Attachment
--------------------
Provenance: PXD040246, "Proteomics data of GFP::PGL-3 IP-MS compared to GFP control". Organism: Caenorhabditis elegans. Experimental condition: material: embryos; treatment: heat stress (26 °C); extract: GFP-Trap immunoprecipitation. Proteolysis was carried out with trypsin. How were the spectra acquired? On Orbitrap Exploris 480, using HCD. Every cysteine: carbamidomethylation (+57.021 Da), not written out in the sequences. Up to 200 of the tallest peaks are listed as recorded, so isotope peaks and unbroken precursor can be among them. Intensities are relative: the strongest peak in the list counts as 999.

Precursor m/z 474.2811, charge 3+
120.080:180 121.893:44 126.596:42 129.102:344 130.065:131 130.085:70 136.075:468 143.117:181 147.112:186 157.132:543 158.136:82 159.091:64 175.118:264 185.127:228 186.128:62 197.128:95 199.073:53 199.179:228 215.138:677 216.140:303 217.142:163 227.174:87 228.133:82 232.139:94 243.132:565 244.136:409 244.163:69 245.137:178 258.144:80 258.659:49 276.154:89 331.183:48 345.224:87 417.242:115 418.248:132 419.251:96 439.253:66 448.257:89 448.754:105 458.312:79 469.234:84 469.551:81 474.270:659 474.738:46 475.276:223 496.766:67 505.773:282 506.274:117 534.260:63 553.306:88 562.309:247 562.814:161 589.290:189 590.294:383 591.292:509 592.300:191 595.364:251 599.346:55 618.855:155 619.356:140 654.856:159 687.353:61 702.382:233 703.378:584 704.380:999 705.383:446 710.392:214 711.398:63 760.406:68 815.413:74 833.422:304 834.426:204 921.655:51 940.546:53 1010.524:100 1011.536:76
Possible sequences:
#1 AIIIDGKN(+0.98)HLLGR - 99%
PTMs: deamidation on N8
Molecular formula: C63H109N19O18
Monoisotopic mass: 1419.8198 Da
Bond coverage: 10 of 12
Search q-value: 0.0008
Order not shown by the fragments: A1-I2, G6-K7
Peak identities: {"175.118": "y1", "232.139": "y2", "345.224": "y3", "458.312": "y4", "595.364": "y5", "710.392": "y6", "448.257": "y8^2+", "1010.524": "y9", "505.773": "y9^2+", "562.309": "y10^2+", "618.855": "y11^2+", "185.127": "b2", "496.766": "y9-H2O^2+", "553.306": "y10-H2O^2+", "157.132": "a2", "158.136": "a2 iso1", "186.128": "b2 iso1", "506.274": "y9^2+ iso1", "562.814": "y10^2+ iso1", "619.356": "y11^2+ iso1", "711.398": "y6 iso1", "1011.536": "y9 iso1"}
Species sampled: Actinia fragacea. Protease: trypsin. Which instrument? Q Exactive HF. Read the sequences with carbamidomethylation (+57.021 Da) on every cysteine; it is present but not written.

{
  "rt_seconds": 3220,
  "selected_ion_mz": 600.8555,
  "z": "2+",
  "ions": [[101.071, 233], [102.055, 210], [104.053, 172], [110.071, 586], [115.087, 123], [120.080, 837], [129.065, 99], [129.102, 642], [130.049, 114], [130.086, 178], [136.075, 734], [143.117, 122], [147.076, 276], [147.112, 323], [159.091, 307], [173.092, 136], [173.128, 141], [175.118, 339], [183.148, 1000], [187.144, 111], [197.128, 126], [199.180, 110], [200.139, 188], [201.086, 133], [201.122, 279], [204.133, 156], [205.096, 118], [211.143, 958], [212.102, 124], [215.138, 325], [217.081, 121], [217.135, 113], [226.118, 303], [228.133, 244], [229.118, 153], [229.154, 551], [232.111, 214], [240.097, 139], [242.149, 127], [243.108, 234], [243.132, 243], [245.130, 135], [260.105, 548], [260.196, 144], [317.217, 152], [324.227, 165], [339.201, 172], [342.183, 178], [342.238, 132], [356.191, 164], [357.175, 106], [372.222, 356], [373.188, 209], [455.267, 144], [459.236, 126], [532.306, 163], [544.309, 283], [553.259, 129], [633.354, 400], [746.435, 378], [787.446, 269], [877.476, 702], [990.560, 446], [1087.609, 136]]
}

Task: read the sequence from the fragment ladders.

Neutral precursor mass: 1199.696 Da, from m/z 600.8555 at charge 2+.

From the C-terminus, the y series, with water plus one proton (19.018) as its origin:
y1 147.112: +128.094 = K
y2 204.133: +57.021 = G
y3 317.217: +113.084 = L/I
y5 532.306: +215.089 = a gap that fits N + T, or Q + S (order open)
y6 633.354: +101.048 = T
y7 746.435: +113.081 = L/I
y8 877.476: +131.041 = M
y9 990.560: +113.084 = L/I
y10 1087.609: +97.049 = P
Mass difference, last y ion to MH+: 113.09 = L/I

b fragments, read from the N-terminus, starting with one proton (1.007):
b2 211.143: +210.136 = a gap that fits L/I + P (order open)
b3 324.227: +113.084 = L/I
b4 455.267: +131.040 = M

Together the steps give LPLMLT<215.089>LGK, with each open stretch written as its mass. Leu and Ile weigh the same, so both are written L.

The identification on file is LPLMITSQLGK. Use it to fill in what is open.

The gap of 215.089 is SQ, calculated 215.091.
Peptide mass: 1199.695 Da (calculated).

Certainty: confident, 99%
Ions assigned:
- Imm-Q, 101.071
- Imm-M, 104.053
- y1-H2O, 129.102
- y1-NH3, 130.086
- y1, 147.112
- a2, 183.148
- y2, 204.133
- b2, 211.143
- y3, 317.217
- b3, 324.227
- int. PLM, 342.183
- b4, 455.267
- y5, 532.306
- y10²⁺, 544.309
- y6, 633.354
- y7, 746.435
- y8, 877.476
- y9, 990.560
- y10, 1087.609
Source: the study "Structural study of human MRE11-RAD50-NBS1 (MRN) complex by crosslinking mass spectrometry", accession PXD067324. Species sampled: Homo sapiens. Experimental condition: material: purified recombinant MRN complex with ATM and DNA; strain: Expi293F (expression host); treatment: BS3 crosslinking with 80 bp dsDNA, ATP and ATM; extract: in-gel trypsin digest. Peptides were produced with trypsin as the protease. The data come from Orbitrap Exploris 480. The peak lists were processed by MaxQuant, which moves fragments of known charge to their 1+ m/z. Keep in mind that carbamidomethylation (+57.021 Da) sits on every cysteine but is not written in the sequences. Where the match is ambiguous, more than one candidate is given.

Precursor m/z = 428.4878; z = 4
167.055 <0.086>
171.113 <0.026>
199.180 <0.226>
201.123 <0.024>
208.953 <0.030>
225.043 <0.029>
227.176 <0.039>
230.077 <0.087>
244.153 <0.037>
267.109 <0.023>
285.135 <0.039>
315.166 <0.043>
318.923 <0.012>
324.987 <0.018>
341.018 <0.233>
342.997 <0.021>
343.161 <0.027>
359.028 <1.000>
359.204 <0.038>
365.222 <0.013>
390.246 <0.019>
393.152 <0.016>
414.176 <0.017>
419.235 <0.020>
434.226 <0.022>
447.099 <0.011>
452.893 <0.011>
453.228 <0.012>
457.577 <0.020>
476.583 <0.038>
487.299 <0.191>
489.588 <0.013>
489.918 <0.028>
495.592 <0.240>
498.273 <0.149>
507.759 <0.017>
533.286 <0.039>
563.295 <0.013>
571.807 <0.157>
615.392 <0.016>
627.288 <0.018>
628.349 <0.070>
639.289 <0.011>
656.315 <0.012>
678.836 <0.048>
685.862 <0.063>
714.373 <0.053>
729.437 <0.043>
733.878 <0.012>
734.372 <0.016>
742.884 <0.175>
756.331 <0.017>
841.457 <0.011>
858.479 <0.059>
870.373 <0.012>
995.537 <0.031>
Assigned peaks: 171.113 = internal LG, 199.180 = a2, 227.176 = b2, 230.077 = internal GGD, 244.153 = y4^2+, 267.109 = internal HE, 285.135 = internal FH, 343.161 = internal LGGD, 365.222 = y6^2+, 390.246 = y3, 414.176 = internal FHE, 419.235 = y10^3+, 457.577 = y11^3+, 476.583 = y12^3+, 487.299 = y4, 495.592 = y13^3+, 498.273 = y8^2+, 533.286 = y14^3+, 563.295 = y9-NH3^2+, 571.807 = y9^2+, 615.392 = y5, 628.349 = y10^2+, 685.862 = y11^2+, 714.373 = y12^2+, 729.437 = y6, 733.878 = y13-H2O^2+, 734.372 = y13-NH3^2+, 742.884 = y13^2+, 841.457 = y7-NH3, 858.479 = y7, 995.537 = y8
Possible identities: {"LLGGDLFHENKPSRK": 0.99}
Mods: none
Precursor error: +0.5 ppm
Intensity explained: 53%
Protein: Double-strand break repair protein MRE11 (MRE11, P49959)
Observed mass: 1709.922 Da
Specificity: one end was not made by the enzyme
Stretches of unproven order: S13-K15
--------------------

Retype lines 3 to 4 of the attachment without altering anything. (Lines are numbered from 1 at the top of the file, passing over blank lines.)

120.080:180 121.893:44 126.596:42 129.102:344 130.065:131 130.085:70 136.075:468 143.117:181 147.112:186 157.132:543 158.136:82 159.091:64 175.118:264 185.127:228 186.128:62 197.128:95 199.073:53 199.179:228 215.138:677 216.140:303 217.142:163 227.174:87 228.133:82 232.139:94 243.132:565 244.136:409 244.163:69 245.137:178 258.144:80 258.659:49 276.154:89 331.183:48 345.224:87 417.242:115 418.248:132 419.251:96 439.253:66 448.257:89 448.754:105 458.312:79 469.234:84 469.551:81 474.270:659 474.738:46 475.276:223 496.766:67 505.773:282 506.274:117 534.260:63 553.306:88 562.309:247 562.814:161 589.290:189 590.294:383 591.292:509 592.300:191 595.364:251 599.346:55 618.855:155 619.356:140 654.856:159 687.353:61 702.382:233 703.378:584 704.380:999 705.383:446 710.392:214 711.398:63 760.406:68 815.413:74 833.422:304 834.426:204 921.655:51 940.546:53 1010.524:100 1011.536:76
Possible sequences: